Good Tuesday morning from El Paso, Texas. Power Up is headed to the detention facility at Lordsburg Border Patrol Station in New Mexico where 7-year-old Jakelin Caal was held before she died — stay tuned.
Separately, we still need to hear from you as we close out a raucous 2018. Tell us what you thought the year's biggest stories were — inside and outside of Washington. Personal anecdotes encouraged. Thanks for waking up with us.
At the White House
RECLAIM, CHALLENGE, OR CORONATE: President Trump recently said he hopes he lures a primary challenge in his 2020 reelection campaign, whether it be from Ohio Gov. John Kasich (R) or someone like outgoing Arizona Sen. Jeff Flake (R).
As it turns out, two-thirds of Iowa’s Republican voters welcome challengers to Trump in that state's Feb. 3 Iowa caucuses, too.
A primary challenge against a sitting incumbent president hasn't been successful in modern political history. But the current head winds Trump faces are unique: 17 investigations into Russian interference and the Trump campaign and transition and foundation, layered by a softening economy and the loss of suburban women voters in 2018.
Two Republican senators have already declined to endorse Trump in 2020, marking the early rumblings of a debate that is only likely to intensify as the reelection campaign nears.
- Nothing wrong!: Over the weekend, Sen. Susan Collins (R-Maine) said that “she sees nothing wrong” with Republicans challenging Trump in 2020. Collins said she would wait until 2020 to discuss whether she will endorse Trump.
- “It’s always interesting when we have primaries because a lot of times it allows different viewpoints to surface,” Collins said. “It can help influence public policy down the road and it’s healthy for our democracy.”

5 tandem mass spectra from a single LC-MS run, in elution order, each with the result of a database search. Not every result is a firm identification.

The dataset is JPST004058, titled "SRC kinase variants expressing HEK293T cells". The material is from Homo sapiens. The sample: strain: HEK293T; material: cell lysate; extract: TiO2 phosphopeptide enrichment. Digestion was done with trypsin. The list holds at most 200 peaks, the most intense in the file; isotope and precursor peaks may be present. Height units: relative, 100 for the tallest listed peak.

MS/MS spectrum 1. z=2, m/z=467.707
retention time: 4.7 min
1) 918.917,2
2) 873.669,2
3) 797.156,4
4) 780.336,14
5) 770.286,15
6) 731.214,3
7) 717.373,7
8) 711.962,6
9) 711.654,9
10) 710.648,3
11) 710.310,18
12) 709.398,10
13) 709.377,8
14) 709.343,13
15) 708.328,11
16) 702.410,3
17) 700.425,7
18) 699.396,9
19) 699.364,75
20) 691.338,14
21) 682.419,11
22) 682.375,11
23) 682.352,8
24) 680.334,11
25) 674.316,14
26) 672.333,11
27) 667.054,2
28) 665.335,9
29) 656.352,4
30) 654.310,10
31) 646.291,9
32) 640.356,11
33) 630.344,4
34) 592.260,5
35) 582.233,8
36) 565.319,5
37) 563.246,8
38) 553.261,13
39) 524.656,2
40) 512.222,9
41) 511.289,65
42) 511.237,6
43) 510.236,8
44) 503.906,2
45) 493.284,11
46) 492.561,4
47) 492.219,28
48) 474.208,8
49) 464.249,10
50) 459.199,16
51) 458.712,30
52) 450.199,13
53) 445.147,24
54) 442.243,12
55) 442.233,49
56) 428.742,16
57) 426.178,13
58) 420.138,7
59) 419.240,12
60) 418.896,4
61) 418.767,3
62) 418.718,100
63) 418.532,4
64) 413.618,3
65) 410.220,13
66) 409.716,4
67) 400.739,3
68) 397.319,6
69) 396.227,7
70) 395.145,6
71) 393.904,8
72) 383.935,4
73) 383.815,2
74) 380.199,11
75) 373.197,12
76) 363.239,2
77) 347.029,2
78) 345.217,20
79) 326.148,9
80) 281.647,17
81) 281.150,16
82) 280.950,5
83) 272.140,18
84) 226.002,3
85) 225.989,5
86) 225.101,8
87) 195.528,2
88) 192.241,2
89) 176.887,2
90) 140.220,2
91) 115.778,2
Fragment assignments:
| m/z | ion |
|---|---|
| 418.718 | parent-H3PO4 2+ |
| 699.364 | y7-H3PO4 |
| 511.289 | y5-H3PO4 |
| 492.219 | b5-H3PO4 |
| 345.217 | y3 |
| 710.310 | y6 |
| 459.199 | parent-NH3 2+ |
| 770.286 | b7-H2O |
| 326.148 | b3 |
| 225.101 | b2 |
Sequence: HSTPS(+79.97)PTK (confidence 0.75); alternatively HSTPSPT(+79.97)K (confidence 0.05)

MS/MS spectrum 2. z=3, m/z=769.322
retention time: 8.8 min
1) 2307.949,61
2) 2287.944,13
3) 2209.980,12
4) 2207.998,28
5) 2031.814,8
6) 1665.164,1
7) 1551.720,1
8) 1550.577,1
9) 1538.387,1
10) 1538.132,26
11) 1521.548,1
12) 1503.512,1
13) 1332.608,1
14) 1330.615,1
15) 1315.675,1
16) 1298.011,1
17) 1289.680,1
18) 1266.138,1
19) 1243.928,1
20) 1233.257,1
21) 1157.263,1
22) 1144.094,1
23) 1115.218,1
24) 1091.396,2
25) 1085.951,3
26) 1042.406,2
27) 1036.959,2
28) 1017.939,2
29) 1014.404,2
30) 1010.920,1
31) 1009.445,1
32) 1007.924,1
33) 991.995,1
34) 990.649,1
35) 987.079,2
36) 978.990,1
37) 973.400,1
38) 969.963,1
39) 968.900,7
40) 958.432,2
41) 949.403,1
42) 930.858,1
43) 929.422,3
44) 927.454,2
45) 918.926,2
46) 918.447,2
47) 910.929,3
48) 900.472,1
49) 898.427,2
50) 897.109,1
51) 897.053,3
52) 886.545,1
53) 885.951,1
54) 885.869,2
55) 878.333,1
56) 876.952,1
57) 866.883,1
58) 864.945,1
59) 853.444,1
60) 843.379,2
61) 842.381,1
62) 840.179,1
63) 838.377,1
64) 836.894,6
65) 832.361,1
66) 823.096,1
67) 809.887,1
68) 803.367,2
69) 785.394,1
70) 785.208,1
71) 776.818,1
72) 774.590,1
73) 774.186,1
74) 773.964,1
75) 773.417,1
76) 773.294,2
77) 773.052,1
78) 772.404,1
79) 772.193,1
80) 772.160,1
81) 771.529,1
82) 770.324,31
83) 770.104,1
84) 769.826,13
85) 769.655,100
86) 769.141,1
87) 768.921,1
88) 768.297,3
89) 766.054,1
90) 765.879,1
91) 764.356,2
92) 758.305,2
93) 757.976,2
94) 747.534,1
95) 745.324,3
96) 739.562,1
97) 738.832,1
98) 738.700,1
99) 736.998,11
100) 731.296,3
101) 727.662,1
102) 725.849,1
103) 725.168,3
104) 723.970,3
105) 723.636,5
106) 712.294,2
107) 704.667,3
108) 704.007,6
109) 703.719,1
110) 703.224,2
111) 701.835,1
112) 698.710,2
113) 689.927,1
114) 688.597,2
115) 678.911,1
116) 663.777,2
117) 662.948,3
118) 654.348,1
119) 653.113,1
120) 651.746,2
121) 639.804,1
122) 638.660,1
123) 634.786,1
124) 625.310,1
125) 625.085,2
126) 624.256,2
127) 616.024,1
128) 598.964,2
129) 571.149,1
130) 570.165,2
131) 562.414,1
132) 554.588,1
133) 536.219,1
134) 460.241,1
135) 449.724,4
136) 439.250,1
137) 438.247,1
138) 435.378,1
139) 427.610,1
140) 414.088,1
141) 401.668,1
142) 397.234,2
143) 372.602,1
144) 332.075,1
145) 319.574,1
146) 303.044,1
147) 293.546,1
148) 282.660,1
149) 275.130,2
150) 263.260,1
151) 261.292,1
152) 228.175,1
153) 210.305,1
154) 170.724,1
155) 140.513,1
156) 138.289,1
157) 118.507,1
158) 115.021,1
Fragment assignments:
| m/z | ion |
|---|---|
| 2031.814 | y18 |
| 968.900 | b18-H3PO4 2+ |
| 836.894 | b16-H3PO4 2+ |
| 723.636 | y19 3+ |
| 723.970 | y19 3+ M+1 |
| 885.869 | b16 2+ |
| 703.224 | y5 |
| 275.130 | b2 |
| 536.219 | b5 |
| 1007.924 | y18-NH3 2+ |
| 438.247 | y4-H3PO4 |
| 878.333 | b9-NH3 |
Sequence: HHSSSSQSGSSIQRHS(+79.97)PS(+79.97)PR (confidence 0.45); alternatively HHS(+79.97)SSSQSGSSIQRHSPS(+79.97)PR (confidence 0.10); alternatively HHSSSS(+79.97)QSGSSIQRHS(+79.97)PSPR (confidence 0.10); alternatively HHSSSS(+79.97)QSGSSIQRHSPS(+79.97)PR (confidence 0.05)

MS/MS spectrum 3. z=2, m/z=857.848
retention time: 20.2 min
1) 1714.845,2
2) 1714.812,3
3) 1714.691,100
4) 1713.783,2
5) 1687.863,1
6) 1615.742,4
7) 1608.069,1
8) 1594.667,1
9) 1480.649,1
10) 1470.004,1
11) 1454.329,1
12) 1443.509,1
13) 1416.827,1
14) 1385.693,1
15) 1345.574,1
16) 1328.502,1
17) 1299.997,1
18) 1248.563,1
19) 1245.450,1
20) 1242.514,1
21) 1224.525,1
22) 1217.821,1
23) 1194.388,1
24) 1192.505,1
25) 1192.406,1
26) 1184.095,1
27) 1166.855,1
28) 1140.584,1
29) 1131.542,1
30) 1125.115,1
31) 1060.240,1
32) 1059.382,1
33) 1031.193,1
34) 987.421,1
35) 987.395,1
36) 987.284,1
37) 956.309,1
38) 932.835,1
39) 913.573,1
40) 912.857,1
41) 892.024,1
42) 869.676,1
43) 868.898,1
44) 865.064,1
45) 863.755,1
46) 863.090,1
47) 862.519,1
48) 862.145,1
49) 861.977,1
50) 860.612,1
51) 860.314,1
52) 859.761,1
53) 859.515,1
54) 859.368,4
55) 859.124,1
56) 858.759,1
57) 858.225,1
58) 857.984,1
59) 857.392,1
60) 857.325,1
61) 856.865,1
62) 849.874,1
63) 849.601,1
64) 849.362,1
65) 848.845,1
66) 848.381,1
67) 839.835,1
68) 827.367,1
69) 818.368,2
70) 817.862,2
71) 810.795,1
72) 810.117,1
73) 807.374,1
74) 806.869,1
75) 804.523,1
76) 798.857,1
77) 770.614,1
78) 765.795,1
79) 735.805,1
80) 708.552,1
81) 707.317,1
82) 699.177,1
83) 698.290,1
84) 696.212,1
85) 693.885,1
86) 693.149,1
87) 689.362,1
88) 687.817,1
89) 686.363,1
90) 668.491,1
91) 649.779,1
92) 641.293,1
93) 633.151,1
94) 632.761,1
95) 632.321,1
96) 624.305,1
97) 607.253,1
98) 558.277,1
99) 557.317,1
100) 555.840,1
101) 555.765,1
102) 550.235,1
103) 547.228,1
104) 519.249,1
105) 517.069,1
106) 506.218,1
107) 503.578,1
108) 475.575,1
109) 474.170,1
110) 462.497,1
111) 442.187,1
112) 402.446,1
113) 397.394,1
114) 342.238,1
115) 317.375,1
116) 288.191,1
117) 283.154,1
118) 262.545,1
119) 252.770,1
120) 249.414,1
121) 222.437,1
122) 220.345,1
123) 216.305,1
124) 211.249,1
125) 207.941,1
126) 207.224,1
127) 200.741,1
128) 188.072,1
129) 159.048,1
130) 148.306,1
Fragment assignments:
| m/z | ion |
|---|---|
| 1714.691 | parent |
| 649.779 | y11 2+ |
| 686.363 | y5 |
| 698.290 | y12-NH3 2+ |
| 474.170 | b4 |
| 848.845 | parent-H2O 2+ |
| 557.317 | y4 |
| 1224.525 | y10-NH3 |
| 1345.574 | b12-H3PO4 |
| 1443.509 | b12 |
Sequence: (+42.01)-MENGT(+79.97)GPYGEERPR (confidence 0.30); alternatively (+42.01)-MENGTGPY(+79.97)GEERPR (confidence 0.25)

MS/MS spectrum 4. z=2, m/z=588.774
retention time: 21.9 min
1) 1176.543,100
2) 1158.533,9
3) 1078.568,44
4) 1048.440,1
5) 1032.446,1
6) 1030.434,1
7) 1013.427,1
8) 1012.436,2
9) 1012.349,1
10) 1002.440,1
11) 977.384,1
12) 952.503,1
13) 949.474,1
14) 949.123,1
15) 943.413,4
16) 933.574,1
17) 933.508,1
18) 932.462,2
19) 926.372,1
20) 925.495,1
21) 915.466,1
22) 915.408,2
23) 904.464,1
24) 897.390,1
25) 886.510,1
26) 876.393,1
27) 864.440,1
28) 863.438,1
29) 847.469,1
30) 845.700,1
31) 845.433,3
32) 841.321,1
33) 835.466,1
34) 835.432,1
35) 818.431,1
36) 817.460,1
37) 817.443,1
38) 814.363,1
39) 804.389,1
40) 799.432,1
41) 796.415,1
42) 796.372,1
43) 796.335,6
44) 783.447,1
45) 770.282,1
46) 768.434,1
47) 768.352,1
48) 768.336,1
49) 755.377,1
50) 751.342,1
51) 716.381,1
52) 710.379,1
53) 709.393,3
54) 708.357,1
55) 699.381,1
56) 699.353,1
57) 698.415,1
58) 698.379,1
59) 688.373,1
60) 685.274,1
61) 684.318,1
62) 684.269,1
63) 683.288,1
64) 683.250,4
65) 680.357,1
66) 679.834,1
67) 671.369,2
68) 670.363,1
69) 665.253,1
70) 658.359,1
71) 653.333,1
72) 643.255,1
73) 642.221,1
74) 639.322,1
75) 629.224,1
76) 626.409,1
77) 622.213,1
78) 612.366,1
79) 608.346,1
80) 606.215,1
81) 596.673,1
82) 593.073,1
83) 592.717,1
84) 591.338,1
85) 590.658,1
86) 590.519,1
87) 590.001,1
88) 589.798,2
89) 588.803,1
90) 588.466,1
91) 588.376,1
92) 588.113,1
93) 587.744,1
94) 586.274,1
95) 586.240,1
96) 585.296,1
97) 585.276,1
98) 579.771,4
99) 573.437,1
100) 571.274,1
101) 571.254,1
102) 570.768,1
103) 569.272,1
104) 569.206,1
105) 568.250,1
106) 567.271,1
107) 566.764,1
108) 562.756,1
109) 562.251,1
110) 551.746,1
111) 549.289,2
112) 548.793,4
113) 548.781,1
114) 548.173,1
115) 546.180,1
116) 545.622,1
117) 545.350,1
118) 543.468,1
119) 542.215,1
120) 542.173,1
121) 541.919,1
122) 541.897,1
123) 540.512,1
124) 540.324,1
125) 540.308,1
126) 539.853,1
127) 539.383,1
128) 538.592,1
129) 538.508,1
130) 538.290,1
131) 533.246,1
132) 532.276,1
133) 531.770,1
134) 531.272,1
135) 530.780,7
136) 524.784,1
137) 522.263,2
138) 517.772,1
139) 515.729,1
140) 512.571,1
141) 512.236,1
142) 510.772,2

- Corker: Retiring Sen, Bob Corker (R-Tenn.), who has often criticized Trump, wouldn't rule out the idea that a Democrat could be better for the country than reelecting Trump. “I don’t think the Democrats, yet, are capable of electing a centrist,” he told NBC News's Kasie Hunt. “It just feels like they’re being pulled to the side. But I think for some, someone like that might be appealing. But I don’t know. I don’t want to speak to that yet. Let’s see what happens a year from now.”
Kevin Madden, a Republican consultant and partner at Hamilton Place Strategies, told Power Up that launching a primary against a sitting president “has to be seen as the longest of long shots. But that doesn't mean someone won't try and it doesn't mean it's impossible.”
Madden said that a potential GOP primary challenger might be looking further down the road: “The odds of winning may be outweighed by the belief that a primary would be the first step in a longer reclamation project inside the Republican Party and that providing primary voters an alternative in 2018 is a big part of that,” Madden said.
He listed two key elements to create a realistic environment for a primary challenger: